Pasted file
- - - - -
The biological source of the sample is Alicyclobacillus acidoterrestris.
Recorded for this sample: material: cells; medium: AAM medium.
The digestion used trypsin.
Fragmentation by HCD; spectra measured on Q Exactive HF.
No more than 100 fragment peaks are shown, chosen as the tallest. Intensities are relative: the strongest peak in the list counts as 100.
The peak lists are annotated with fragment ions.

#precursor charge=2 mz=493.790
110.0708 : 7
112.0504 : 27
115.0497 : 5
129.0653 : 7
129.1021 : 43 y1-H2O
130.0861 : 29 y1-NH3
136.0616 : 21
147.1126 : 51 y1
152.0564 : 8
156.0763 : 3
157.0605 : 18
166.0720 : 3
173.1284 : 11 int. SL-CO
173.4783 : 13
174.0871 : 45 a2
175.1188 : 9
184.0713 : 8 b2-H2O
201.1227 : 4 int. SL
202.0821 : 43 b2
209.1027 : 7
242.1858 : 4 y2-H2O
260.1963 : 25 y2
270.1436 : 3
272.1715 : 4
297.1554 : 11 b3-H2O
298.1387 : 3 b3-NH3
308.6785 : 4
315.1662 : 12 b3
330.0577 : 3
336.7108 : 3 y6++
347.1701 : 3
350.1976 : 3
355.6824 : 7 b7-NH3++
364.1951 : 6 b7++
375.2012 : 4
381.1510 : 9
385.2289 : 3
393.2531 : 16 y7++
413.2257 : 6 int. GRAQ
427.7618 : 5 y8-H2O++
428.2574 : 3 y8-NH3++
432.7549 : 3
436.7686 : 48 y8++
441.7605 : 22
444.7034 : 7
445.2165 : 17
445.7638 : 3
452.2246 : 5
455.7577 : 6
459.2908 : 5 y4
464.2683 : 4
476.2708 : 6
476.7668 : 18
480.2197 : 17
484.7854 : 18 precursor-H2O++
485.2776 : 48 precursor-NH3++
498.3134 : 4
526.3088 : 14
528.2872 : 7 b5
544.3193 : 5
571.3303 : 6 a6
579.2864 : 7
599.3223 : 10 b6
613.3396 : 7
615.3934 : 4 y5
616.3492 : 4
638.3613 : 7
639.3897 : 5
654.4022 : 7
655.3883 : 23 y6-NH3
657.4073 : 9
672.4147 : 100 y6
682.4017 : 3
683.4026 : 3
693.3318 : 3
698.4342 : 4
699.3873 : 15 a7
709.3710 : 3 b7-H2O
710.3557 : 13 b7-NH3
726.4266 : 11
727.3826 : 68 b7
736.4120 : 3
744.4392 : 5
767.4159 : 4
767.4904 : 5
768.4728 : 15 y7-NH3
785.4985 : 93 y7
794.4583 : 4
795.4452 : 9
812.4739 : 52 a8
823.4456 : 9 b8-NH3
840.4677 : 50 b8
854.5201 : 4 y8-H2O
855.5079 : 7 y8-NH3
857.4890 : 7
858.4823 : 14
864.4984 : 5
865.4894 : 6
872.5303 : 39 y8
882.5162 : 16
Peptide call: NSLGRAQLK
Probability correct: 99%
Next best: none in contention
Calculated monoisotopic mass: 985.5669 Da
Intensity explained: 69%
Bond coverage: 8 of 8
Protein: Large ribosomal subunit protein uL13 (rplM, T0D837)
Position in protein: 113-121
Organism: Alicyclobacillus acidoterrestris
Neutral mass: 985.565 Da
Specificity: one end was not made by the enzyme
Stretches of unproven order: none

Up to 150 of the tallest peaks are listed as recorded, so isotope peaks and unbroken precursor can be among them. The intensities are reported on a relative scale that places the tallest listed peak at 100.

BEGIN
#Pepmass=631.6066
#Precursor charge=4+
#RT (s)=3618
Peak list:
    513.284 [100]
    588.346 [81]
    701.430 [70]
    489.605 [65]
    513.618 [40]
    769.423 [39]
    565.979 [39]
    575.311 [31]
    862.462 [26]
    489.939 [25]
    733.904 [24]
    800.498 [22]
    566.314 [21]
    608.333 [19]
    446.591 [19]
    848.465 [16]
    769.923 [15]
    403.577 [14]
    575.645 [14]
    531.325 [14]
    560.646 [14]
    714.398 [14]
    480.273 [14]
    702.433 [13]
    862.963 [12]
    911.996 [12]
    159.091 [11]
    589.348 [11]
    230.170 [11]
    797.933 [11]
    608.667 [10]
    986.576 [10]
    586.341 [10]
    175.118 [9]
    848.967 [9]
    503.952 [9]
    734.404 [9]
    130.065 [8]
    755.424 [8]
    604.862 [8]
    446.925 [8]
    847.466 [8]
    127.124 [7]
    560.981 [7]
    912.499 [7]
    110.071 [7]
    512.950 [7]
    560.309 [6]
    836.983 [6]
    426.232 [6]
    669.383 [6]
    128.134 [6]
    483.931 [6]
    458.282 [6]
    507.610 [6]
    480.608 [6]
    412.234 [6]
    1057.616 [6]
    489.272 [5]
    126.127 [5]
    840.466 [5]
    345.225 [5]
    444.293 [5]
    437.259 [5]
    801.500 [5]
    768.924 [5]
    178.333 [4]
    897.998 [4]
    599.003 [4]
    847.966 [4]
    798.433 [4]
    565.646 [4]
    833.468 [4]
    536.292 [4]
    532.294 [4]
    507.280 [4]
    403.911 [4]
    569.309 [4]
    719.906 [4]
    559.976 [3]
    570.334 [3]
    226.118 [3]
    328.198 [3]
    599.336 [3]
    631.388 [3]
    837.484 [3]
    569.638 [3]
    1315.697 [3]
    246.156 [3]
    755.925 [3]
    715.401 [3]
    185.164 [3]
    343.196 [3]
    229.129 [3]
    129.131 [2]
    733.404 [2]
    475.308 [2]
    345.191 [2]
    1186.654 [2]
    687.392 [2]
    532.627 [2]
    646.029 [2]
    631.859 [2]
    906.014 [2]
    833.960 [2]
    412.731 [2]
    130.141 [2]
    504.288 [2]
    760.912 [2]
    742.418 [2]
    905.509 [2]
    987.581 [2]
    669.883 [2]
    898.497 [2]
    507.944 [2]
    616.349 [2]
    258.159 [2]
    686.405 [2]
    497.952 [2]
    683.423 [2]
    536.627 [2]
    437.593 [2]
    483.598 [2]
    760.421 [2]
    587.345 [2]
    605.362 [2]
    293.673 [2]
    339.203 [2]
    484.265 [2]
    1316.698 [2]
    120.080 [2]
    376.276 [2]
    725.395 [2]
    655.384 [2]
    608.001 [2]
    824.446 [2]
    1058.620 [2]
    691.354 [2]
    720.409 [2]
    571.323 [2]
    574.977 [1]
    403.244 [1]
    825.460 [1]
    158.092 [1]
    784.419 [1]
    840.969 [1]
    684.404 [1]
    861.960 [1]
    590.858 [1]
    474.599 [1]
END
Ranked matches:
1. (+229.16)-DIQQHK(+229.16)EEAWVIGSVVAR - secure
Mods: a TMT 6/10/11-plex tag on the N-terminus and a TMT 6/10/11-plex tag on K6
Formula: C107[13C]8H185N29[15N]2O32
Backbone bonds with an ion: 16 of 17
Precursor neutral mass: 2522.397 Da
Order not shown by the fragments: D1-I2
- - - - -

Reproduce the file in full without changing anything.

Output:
The biological source of the sample is Alicyclobacillus acidoterrestris.
Recorded for this sample: material: cells; medium: AAM medium.
The digestion used trypsin.
Fragmentation by HCD; spectra measured on Q Exactive HF.
No more than 100 fragment peaks are shown, chosen as the tallest. Intensities are relative: the strongest peak in the list counts as 100.
The peak lists are annotated with fragment ions.

#precursor charge=2 mz=493.790
110.0708 : 7
112.0504 : 27
115.0497 : 5
129.0653 : 7
129.1021 : 43 y1-H2O
130.0861 : 29 y1-NH3
136.0616 : 21
147.1126 : 51 y1
152.0564 : 8
156.0763 : 3
157.0605 : 18
166.0720 : 3
173.1284 : 11 int. SL-CO
173.4783 : 13
174.0871 : 45 a2
175.1188 : 9
184.0713 : 8 b2-H2O
201.1227 : 4 int. SL
202.0821 : 43 b2
209.1027 : 7
242.1858 : 4 y2-H2O
260.1963 : 25 y2
270.1436 : 3
272.1715 : 4
297.1554 : 11 b3-H2O
298.1387 : 3 b3-NH3
308.6785 : 4
315.1662 : 12 b3
330.0577 : 3
336.7108 : 3 y6++
347.1701 : 3
350.1976 : 3
355.6824 : 7 b7-NH3++
364.1951 : 6 b7++
375.2012 : 4
381.1510 : 9
385.2289 : 3
393.2531 : 16 y7++
413.2257 : 6 int. GRAQ
427.7618 : 5 y8-H2O++
428.2574 : 3 y8-NH3++
432.7549 : 3
436.7686 : 48 y8++
441.7605 : 22
444.7034 : 7
445.2165 : 17
445.7638 : 3
452.2246 : 5
455.7577 : 6
459.2908 : 5 y4
464.2683 : 4
476.2708 : 6
476.7668 : 18
480.2197 : 17
484.7854 : 18 precursor-H2O++
485.2776 : 48 precursor-NH3++
498.3134 : 4
526.3088 : 14
528.2872 : 7 b5
544.3193 : 5
571.3303 : 6 a6
579.2864 : 7
599.3223 : 10 b6
613.3396 : 7
615.3934 : 4 y5
616.3492 : 4
638.3613 : 7
639.3897 : 5
654.4022 : 7
655.3883 : 23 y6-NH3
657.4073 : 9
672.4147 : 100 y6
682.4017 : 3
683.4026 : 3
693.3318 : 3
698.4342 : 4
699.3873 : 15 a7
709.3710 : 3 b7-H2O
710.3557 : 13 b7-NH3
726.4266 : 11
727.3826 : 68 b7
736.4120 : 3
744.4392 : 5
767.4159 : 4
767.4904 : 5
768.4728 : 15 y7-NH3
785.4985 : 93 y7
794.4583 : 4
795.4452 : 9
812.4739 : 52 a8
823.4456 : 9 b8-NH3
840.4677 : 50 b8
854.5201 : 4 y8-H2O
855.5079 : 7 y8-NH3
857.4890 : 7
858.4823 : 14
864.4984 : 5
865.4894 : 6
872.5303 : 39 y8
882.5162 : 16
Peptide call: NSLGRAQLK
Probability correct: 99%
Next best: none in contention
Calculated monoisotopic mass: 985.5669 Da
Intensity explained: 69%
Bond coverage: 8 of 8
Protein: Large ribosomal subunit protein uL13 (rplM, T0D837)
Position in protein: 113-121
Organism: Alicyclobacillus acidoterrestris
Neutral mass: 985.565 Da
Specificity: one end was not made by the enzyme
Stretches of unproven order: none

Up to 150 of the tallest peaks are listed as recorded, so isotope peaks and unbroken precursor can be among them. The intensities are reported on a relative scale that places the tallest listed peak at 100.

BEGIN
#Pepmass=631.6066
#Precursor charge=4+
#RT (s)=3618
Peak list:
    513.284 [100]
    588.346 [81]
    701.430 [70]
    489.605 [65]
    513.618 [40]
    769.423 [39]
    565.979 [39]
    575.311 [31]
    862.462 [26]
    489.939 [25]
    733.904 [24]
    800.498 [22]
    566.314 [21]
    608.333 [19]
    446.591 [19]
    848.465 [16]
    769.923 [15]
    403.577 [14]
    575.645 [14]
    531.325 [14]
    560.646 [14]
    714.398 [14]
    480.273 [14]
    702.433 [13]
    862.963 [12]
    911.996 [12]
    159.091 [11]
    589.348 [11]
    230.170 [11]
    797.933 [11]
    608.667 [10]
    986.576 [10]
    586.341 [10]
    175.118 [9]
    848.967 [9]
    503.952 [9]
    734.404 [9]
    130.065 [8]
    755.424 [8]
    604.862 [8]
    446.925 [8]
    847.466 [8]
    127.124 [7]
    560.981 [7]
    912.499 [7]
    110.071 [7]
    512.950 [7]
    560.309 [6]
    836.983 [6]
    426.232 [6]
    669.383 [6]
    128.134 [6]
    483.931 [6]
    458.282 [6]
    507.610 [6]
    480.608 [6]
    412.234 [6]
    1057.616 [6]
    489.272 [5]
    126.127 [5]
    840.466 [5]
    345.225 [5]
    444.293 [5]
    437.259 [5]
    801.500 [5]
    768.924 [5]
    178.333 [4]
    897.998 [4]
    599.003 [4]
    847.966 [4]
    798.433 [4]
    565.646 [4]
    833.468 [4]
    536.292 [4]
    532.294 [4]
    507.280 [4]
    403.911 [4]
    569.309 [4]
    719.906 [4]
    559.976 [3]
    570.334 [3]
    226.118 [3]
    328.198 [3]
    599.336 [3]
    631.388 [3]
    837.484 [3]
    569.638 [3]
    1315.697 [3]
    246.156 [3]
    755.925 [3]
    715.401 [3]
    185.164 [3]
    343.196 [3]
    229.129 [3]
    129.131 [2]
    733.404 [2]
    475.308 [2]
    345.191 [2]
    1186.654 [2]
    687.392 [2]
    532.627 [2]
    646.029 [2]
    631.859 [2]
    906.014 [2]
    833.960 [2]
    412.731 [2]
    130.141 [2]
    504.288 [2]
    760.912 [2]
    742.418 [2]
    905.509 [2]
    987.581 [2]
    669.883 [2]
    898.497 [2]
    507.944 [2]
    616.349 [2]
    258.159 [2]
    686.405 [2]
    497.952 [2]
    683.423 [2]
    536.627 [2]
    437.593 [2]
    483.598 [2]
    760.421 [2]
    587.345 [2]
    605.362 [2]
    293.673 [2]
    339.203 [2]
    484.265 [2]
    1316.698 [2]
    120.080 [2]
    376.276 [2]
    725.395 [2]
    655.384 [2]
    608.001 [2]
    824.446 [2]
    1058.620 [2]
    691.354 [2]
    720.409 [2]
    571.323 [2]
    574.977 [1]
    403.244 [1]
    825.460 [1]
    158.092 [1]
    784.419 [1]
    840.969 [1]
    684.404 [1]
    861.960 [1]
    590.858 [1]
    474.599 [1]
END
Ranked matches:
1. (+229.16)-DIQQHK(+229.16)EEAWVIGSVVAR - secure
Mods: a TMT 6/10/11-plex tag on the N-terminus and a TMT 6/10/11-plex tag on K6
Formula: C107[13C]8H185N29[15N]2O32
Backbone bonds with an ion: 16 of 17
Precursor neutral mass: 2522.397 Da
Order not shown by the fragments: D1-I2